About Laurie @ RelevantObscurity

Books sustain my Soul

A Single Thread, Tracy Chevalier (2019)

And now for something entirely different!

singlethreadAs most of you know, this blog reflects a passion for classic literature–in particular, my love for the 19th and early 20th centuries knows no bounds. Every once in awhile, though, I read a review on someone’s blog of a more modern novel that for whatever reason piques my interest. When I read Sandra’s (A Corner of Cornwall) review of A Single Thread, by Tracy Chevalier, something compelled me to read it.

I enjoyed the book immensely. It was just what I’d hoped it would be as a respite and a calm pause to break the day to day turbulence of the news cycle that I often get caught up in. The book is a wonderful character driven account of a subset of people engaged in activities that were new to me and a main character whose emotional journey truly captivated me.

But I enjoyed this book so much more for two items in the story making me realize I probably would never have recognized them had I not started this blog. But first, a brief review.

A Single Thread is a simple story of a woman’s loss and grief and the will to find meaning in a life she otherwise never would have chosen. The book opens in 1932 and centers on Violet Speedwell, an English “surplus woman,” grieving the loss of her brother and fiancé who both died in the Great War. Like many women of a certain age whose prospects for marriage are minimal due to the number of men who died, she is finding it difficult to construct her future. She lives with her mother, herself grieving the loss of her son, and their relationship is difficult and strained. Violet puts in for a job transfer to the nearby cathedral town of Winchester, where she finds herself drawn to the community of embroidering women who make kneelers and seat cushions for the church, which she comes to see as a way for her posterity to be marked.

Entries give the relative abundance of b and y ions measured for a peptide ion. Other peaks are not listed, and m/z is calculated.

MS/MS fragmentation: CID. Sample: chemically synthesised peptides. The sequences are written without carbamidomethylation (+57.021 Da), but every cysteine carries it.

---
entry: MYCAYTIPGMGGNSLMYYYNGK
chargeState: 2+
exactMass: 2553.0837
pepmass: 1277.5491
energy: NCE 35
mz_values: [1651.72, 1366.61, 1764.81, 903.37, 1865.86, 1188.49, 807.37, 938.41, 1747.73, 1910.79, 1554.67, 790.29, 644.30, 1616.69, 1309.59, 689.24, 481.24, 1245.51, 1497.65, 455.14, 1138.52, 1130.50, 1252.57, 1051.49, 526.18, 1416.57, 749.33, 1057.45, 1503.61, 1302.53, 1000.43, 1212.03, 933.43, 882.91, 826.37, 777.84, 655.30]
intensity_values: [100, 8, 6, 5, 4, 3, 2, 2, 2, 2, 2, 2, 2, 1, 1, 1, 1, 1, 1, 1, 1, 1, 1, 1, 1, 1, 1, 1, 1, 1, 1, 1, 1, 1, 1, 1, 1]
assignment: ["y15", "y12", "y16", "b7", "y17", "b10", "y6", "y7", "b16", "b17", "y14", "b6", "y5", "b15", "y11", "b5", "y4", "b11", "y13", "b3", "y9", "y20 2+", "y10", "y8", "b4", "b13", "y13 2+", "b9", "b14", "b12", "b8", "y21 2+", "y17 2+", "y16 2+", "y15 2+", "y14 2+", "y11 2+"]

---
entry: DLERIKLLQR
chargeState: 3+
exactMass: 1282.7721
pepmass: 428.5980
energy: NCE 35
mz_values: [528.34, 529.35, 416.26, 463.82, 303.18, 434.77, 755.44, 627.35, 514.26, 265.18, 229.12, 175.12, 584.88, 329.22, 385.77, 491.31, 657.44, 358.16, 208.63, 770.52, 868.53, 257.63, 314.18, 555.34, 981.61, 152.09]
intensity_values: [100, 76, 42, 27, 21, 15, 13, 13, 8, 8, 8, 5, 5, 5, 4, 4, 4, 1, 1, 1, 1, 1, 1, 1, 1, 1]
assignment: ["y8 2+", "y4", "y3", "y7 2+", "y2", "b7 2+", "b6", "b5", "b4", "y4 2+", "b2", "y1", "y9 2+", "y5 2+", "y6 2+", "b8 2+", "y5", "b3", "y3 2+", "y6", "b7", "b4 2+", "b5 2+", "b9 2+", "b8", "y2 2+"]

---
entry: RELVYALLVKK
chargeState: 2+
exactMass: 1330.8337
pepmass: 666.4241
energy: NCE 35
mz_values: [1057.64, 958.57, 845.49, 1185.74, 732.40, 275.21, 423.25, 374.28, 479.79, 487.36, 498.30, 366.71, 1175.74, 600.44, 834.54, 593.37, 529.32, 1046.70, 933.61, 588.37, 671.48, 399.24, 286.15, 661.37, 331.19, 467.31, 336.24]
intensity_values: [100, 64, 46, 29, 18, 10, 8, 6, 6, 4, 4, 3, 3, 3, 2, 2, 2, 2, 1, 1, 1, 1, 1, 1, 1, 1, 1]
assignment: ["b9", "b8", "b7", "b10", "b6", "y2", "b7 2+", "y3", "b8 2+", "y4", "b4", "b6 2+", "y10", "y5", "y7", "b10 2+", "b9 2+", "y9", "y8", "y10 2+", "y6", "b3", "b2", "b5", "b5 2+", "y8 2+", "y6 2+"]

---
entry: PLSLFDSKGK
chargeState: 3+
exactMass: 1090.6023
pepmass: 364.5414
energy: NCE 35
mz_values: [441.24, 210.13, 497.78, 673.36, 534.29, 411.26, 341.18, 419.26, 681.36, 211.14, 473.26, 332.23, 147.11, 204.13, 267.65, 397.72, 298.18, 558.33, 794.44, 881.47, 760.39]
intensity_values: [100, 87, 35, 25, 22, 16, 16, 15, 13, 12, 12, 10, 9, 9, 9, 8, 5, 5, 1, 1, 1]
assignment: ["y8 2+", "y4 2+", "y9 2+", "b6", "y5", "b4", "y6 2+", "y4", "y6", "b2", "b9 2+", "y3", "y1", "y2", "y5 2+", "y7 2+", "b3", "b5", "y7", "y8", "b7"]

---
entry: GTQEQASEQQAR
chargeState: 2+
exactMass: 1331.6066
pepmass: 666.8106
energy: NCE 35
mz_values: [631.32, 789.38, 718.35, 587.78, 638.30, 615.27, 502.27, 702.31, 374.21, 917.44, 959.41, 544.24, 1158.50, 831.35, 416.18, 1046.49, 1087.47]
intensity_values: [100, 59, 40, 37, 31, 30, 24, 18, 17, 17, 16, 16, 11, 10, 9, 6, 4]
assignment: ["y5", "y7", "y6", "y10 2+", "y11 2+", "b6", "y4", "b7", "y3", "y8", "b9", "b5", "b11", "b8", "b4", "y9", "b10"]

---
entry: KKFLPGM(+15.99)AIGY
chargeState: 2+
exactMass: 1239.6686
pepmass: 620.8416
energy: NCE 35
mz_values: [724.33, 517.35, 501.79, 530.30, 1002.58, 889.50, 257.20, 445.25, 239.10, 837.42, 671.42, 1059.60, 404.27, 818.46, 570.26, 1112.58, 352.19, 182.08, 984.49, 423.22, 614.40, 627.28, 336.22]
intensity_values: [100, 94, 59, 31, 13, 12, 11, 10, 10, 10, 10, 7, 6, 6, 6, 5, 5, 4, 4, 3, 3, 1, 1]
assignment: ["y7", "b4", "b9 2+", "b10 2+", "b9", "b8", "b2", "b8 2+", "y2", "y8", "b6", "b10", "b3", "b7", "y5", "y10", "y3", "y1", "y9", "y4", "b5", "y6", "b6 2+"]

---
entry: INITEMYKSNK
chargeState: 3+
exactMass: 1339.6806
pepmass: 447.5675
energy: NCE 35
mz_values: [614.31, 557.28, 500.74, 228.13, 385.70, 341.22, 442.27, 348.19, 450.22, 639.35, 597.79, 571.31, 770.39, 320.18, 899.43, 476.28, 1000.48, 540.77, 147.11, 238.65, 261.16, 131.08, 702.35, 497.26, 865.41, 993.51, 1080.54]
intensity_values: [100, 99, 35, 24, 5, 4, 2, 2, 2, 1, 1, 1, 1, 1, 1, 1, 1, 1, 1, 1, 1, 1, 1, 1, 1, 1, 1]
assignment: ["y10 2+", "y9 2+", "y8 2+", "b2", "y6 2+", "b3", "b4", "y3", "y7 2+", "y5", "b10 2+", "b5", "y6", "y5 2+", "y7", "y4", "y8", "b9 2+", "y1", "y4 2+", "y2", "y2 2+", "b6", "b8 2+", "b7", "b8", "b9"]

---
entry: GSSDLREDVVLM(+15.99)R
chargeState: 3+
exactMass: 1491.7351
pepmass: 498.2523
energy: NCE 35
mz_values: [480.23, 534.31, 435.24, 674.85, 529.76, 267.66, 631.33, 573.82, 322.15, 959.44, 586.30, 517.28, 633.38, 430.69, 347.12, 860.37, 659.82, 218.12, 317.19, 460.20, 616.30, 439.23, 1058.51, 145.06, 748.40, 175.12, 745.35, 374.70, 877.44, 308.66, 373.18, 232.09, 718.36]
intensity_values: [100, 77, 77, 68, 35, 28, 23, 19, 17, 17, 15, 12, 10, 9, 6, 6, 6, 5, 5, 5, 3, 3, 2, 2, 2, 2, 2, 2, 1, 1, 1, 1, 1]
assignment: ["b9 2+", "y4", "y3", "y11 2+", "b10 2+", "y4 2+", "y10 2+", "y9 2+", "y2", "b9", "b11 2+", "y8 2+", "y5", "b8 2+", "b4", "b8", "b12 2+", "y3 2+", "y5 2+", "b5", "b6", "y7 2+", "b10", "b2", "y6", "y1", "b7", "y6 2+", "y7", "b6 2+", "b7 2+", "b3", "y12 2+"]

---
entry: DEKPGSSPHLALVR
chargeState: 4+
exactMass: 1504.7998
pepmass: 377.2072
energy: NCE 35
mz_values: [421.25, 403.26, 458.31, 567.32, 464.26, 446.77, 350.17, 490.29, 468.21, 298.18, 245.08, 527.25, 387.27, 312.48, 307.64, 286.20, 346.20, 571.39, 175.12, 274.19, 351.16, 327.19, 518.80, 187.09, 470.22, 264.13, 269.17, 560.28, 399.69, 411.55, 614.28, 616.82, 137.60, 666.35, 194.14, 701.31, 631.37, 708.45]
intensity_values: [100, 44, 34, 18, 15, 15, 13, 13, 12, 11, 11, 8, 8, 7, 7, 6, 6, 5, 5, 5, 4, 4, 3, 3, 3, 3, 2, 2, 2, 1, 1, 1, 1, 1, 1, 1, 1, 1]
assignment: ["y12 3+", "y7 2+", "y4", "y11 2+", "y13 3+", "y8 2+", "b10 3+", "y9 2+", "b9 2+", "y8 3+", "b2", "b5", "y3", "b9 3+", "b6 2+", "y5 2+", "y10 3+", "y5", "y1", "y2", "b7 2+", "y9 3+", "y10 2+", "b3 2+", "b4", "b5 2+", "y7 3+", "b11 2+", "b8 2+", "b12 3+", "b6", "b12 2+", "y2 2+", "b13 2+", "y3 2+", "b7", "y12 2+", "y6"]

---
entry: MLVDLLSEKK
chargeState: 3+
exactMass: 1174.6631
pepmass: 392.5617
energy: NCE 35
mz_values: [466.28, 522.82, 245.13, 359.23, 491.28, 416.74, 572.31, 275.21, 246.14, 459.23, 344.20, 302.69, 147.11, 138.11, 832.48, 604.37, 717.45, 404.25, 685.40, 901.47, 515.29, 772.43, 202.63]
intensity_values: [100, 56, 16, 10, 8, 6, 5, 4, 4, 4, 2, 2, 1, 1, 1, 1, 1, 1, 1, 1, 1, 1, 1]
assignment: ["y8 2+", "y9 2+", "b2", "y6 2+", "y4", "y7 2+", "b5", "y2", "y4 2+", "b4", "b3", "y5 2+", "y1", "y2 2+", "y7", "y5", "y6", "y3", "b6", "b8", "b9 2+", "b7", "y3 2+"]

Violet embodies the great emotional and financial difficulties of these single women within a society that is not sure where they belong or how to treat them, as she struggles against village gossip, physical violence and familial ignorance. In the end, Violet, as we would say today, ‘finds her people’ in the most unlikely characters and creates a family support system that includes biological family and neighborhood friends. For a much more in depth and engaging review, please go to Sandra’s post.

As I read I was surprised by two references that brought to mind some of the reading and writing I have created on this blog as I pursue classic literature.

While I have never been to the city of Winchester, I am aware of a special object mentioned in the novel that it is known for that I recognized from my participation in Witch Week 2017. The theme for that year, “Dreams of Arthur,” gave me the idea to do a piece on King Arthur’s Round Table. A model of sorts exists in the Great Hall at Winchester Castle, believed to have been made in about the year 1290. The table top is 5.5 meters in diameter, weighing in at about 1200kg. It is without its table legs and hangs on the west wall. The artwork on the top dates later, to the reign of Henry VIII and shows a Tudor rose in the center and Henry as King Arthur surrounded by the 24 names of Arthur’s knights. When I saw it mentioned in the novel, with a bit of pride I realize my contribution to Witch Week gives me a secret connection to Winchester Cathedral and its Round Table, whether I have ever been there or not!